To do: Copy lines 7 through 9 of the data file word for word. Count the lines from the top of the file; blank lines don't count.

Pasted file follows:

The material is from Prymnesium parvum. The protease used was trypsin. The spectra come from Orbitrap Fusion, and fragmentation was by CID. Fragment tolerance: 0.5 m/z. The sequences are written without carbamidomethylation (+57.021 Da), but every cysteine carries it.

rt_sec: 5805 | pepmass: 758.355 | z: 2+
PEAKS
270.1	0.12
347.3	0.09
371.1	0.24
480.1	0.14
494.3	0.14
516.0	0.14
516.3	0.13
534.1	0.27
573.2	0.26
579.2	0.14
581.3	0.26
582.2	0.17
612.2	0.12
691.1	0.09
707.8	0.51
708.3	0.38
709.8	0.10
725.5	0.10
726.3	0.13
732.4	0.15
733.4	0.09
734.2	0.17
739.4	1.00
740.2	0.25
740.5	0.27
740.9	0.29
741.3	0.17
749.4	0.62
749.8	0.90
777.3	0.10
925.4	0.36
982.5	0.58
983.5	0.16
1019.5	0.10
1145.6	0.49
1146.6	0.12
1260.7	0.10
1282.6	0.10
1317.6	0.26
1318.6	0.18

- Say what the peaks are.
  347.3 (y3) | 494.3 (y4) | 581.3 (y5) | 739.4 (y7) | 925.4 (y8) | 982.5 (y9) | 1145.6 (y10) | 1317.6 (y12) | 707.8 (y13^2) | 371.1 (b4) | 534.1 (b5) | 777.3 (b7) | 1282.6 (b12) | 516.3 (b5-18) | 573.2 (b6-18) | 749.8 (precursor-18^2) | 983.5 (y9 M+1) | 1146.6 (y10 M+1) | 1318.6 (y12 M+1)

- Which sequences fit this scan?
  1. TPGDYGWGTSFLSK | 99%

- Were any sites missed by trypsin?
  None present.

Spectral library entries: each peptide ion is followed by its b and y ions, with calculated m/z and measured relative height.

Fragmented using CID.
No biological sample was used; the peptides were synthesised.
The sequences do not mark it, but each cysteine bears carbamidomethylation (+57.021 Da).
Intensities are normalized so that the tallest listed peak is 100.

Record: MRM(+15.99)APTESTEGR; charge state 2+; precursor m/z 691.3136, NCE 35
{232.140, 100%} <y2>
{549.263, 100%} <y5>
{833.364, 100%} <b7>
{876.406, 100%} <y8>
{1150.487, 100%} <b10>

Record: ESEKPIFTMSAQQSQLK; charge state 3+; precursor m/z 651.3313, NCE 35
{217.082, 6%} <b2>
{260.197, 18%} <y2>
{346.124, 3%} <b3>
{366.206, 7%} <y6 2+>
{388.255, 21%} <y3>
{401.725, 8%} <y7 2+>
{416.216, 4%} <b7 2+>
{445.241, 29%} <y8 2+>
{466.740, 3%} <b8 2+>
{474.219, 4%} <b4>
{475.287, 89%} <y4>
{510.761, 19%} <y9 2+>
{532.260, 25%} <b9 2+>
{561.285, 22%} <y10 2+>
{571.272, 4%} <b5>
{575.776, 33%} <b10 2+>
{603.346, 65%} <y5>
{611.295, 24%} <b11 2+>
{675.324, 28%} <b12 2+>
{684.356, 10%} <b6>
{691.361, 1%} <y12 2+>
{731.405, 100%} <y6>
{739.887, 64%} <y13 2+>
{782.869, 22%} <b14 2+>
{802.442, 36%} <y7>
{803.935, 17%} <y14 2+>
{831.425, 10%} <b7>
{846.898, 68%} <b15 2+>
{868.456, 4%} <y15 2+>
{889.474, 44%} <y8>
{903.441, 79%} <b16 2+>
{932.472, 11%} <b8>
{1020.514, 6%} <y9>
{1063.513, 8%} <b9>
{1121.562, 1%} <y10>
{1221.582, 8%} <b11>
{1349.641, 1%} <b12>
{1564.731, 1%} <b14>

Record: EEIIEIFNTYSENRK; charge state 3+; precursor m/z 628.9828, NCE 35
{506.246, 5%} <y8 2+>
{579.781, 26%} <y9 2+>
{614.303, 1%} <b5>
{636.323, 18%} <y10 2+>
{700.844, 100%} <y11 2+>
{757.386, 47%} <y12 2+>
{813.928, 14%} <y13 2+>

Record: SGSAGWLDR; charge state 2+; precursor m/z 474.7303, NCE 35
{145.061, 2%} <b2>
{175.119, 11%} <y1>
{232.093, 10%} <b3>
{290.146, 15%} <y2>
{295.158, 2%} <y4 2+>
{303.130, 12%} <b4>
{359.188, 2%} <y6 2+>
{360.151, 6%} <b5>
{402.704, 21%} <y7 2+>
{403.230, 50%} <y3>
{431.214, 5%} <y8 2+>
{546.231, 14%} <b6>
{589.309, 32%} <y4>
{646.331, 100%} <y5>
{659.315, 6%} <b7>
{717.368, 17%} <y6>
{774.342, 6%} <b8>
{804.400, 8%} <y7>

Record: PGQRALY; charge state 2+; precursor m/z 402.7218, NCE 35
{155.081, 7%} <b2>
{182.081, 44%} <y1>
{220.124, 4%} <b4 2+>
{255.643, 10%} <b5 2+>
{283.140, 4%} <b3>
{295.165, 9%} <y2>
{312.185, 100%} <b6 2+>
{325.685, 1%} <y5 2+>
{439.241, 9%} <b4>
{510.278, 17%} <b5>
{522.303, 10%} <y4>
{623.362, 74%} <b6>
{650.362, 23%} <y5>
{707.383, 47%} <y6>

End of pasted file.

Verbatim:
480.1	0.14
494.3	0.14
516.0	0.14